Perhaps Johnny Manziel isn't the only person in hot water over the alleged autograph-signing sessions that were paid for by memorabilia dealers.
Attorney Christian Dennie wrote about an interesting tie between the memorabilia dealers who allegedly paid Manziel, and an obscure Texas law that could spark legal action against them for doing so. That law, part of the Texas Civil Practice and Remedies Code, states that "a person who violates a rule of a national collegiate athletic association adopted by this chapter is liable for damages in an action brought by an institution. ..."
The passage goes on to stipulate that the violation must result in disciplinary action, and that the person must know or reasonably should know that a rule was violated. So how could Texas law apply if the rules violations occurred in South Florida?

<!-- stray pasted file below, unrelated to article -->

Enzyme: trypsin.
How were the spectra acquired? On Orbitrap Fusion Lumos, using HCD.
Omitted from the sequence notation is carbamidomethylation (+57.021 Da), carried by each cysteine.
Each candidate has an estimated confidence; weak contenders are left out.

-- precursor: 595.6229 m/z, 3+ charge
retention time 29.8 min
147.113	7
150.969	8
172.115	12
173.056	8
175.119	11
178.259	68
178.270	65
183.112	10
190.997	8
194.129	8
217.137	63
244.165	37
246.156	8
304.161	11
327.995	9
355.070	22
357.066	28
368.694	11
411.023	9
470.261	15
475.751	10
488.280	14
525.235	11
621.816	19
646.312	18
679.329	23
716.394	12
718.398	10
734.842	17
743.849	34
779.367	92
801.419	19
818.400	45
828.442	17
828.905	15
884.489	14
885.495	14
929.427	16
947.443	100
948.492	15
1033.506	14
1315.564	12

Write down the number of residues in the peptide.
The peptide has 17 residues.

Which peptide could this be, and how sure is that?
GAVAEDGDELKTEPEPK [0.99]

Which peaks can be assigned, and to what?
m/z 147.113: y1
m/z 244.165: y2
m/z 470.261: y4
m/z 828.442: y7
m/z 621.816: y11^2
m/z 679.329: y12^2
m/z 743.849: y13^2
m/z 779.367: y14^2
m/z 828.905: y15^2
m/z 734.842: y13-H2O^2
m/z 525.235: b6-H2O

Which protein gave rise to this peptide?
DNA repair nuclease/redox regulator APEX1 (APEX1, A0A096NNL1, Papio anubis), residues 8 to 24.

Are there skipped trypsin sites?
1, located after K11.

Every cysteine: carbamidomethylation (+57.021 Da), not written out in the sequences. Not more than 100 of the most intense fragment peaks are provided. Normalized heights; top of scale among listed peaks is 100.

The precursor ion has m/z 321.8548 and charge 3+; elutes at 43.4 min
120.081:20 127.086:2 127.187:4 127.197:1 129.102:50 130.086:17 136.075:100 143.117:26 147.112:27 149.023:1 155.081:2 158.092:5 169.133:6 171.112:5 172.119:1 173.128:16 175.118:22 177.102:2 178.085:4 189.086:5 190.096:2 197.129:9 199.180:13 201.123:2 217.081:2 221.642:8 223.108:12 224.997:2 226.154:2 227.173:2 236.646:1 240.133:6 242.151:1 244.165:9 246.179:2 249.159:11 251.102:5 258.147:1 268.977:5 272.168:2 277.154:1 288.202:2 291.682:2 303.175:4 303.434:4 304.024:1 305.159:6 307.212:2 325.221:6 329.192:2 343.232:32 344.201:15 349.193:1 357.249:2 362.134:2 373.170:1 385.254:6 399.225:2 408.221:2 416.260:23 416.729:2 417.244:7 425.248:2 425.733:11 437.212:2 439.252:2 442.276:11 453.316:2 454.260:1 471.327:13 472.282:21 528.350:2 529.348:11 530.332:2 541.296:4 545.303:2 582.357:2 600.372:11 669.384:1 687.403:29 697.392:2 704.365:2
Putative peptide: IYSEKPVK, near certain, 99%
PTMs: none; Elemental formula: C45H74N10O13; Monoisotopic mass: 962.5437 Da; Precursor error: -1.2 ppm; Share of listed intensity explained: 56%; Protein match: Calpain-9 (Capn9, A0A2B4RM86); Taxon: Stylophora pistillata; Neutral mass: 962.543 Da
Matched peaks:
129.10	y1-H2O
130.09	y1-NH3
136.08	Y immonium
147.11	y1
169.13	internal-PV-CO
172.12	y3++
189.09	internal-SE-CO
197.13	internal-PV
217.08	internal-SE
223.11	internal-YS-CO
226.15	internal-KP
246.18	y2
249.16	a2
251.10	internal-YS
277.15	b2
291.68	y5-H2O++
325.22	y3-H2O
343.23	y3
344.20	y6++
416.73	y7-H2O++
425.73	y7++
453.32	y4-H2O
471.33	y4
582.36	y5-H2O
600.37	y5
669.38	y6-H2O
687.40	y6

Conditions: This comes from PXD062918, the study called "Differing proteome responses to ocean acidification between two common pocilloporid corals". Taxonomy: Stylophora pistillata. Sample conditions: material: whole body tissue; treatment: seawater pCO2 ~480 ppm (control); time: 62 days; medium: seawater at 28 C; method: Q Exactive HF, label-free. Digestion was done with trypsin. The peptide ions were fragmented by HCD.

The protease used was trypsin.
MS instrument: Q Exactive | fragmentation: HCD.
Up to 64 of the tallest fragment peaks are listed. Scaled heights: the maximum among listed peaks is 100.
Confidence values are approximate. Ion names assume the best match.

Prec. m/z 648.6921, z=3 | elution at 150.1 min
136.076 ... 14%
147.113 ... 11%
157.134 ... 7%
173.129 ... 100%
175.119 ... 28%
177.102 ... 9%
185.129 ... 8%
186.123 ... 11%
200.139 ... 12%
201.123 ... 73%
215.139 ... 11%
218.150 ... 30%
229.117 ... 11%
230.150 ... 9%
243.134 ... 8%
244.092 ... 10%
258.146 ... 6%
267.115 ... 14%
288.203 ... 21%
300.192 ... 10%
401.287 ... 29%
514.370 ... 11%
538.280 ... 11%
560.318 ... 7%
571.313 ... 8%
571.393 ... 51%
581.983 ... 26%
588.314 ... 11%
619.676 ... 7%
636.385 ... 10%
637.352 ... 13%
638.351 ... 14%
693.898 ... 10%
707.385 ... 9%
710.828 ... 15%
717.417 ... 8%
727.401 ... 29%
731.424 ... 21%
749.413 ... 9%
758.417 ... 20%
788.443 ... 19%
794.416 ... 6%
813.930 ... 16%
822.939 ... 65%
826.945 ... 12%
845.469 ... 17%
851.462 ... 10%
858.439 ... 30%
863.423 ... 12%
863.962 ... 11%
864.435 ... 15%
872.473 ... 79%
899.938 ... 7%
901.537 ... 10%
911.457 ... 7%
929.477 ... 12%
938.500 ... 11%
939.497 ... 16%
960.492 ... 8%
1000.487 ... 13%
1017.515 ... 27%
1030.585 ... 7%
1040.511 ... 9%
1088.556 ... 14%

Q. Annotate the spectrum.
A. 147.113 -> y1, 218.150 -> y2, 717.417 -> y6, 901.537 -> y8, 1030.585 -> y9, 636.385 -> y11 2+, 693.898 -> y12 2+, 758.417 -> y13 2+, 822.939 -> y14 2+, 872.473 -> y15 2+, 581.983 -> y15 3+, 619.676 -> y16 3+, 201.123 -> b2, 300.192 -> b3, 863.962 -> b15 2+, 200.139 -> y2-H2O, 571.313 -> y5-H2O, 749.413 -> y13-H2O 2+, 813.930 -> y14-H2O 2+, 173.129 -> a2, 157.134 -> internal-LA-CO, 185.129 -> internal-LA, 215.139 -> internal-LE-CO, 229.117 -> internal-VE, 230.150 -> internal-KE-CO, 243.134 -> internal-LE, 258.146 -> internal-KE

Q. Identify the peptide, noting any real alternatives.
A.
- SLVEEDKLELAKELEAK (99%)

Good question. And Dennie had quite the answer.
"It's hard to say without knowing jurisdictional facts, but there could be facts that would bring those dealers into Texas legally," Dennie told Draft 365. "Did they meet with him in Texas? Was an agreement reached in Texas? There are a lot of different wrinkles to jurisdiction."
Dennie said if a dealer engaged in hand-to-hand sales of Manziel-signed items in Texas rather than online, that could trigger jurisdiction as well. Laws on internet commerce, however, are "still developing," Dennie said. "In some cases, emails are enough. Or a certain percentage of sales in a certain state."
Not every alleged signing session by Manziel would necessarily need a jurisdictional loophole, however. Remember, one of the alleged autograph sessions happened in Houston.
However far away penalties for Texas A&M or Manziel may be, civil litigation against autograph dealers is even further off. But you can bet if Texas A&M loses its starting quarterback, the Aggies may look to roll the pain downhill.